- A-Z Animals
The Arctic Fox has several names like the lemming fox, the polar fox, the snow fox, or the white fox. It resides in the cold environment of the Arctic and is well equipped to do so. These foxes have thick fur, which changes color according to season, and a fluffy tail that keep them warm in chilly temperatures. These foxes’ most recognizable public image comes from the white fur coat that they sport in winter.
They have a specific niche in its environment, keeping the rodent population down and scavenging carcasses to lower the spread of diseases and bacteria.
Size: Length: Males: 18 to 27 in (46 to 68 cm) Females: 16 to 22 in (41 to 55 cm)
Weight: Males: 7.1 to 20.7 lb (3.2 to 9.4 kg) Females: 3.1 to 7.1 lb (1.4 to 3.2 kg)
Body and Coloration: Its body is compact, with curled back ears, a tiny black nose, stubby legs, and a long bushy tail.
They are the only canid that changes fur color. The coat is dark gray to bluish brown with lighter underparts in the summer, while in the winter, it’s white or creamy white.
These foxes are found in the Arctic region, as its name indicates. The main areas include the northern parts of Asia, northern Europe, Greenland, Iceland, and North America.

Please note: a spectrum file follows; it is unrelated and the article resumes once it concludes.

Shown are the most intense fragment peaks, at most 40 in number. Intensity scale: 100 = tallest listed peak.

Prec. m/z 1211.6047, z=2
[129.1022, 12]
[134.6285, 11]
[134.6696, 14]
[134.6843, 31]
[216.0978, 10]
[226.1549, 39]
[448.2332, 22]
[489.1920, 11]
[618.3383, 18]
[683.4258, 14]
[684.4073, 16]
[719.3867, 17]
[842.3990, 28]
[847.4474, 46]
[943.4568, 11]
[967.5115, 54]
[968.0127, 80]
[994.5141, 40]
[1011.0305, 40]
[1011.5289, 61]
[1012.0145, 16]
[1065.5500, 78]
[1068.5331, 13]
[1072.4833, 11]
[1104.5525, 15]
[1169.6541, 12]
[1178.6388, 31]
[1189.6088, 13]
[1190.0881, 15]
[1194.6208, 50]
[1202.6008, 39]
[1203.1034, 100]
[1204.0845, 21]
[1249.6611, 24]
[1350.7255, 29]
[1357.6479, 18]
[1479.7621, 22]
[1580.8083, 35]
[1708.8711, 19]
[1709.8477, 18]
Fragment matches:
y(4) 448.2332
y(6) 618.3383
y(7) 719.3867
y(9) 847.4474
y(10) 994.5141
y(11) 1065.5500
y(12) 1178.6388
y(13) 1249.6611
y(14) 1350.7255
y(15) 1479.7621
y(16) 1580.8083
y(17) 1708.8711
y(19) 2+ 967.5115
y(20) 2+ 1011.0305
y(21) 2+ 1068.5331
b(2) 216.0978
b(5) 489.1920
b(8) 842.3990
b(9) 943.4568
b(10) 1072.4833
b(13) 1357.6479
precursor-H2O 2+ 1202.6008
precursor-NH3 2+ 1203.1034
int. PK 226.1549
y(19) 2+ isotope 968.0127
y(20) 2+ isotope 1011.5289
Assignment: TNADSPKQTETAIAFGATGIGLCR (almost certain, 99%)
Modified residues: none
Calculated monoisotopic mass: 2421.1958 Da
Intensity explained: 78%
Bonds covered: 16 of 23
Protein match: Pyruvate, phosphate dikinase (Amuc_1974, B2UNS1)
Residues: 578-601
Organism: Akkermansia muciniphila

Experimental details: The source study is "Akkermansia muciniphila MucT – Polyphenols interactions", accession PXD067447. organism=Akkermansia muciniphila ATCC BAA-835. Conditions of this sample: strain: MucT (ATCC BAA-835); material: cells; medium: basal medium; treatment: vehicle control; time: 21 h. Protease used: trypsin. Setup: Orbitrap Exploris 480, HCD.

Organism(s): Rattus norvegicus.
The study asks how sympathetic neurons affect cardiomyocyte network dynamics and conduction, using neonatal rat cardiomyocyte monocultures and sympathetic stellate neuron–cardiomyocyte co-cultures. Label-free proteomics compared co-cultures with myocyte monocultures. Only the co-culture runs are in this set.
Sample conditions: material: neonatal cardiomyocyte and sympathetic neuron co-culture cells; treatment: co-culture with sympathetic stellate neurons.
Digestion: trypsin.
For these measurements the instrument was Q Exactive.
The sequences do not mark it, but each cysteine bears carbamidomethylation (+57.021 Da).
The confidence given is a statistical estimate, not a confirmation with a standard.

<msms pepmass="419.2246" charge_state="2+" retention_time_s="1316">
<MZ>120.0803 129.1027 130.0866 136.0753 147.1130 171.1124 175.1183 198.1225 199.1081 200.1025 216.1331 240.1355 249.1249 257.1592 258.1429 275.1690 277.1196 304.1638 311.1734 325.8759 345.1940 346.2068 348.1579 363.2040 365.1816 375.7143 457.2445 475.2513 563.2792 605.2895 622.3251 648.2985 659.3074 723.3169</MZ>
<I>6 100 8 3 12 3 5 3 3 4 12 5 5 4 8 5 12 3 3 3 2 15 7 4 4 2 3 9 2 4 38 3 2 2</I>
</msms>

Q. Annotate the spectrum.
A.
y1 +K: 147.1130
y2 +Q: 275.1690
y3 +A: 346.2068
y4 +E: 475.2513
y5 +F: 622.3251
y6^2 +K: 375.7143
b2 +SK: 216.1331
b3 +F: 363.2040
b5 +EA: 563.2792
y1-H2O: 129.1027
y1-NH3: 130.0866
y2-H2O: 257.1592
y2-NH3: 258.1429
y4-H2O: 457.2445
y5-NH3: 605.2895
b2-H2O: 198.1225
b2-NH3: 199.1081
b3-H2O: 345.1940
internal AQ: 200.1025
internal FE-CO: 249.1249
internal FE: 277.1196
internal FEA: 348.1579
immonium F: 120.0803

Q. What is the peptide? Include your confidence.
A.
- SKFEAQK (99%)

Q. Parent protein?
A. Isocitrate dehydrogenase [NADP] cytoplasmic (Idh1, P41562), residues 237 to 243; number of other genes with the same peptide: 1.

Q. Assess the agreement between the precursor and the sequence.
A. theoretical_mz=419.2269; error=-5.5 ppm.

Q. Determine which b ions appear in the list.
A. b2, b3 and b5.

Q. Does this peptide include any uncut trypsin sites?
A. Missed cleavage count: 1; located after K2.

They live in alpine tundra, along coastal areas, on ice floes, and north of the arctic tree line.
Arctic foxes generally eat most small animals, including birds, eggs, fish, hares, lemmings, voles, and other rodents. They also feed on carcasses left by wolves and polar bears. When food is scarce, they eat would go to the extent of eating their own feces for survival. On the other hand, when the edibles are found in abundance, the Arctic fox buries the surplus in reserves called caches.
Generally, they live for 3-4 years in their wild habitat and about 14 years if bred in captivity.
Arctic foxes have several natural predators like brown and polar bears, red foxes, wolves, and wolverines. Certain eagles and owls also swoop down and snatch unsuspecting baby foxes.
These foxes are monogamous, mating for life. Breeding occurs from April to July, with births taking place from April through June for the first litter of pups and July or August for the second. In fact the females deliver up to 14 pups in a single litter.
After a gestation period of around 2 months, 5-8 pups are born. The juveniles begin to leave the den at 3-4 weeks and are weaned off at 9 weeks. Both parents care for their young, with the male feeding them as well. They reach sexual maturity at 10 months.
As per the IUCN, the Arctic Fox is listed as “Least Concern” or “LC” since 2004. However, populations in the Scandinavian regions of Finland, Sweden, and Norway are critically endangered, their numbers equaling to just 200 individuals. Some of the basic reasons for depletion in their numbers include hunting and even loss of habitat particularly to the red fox.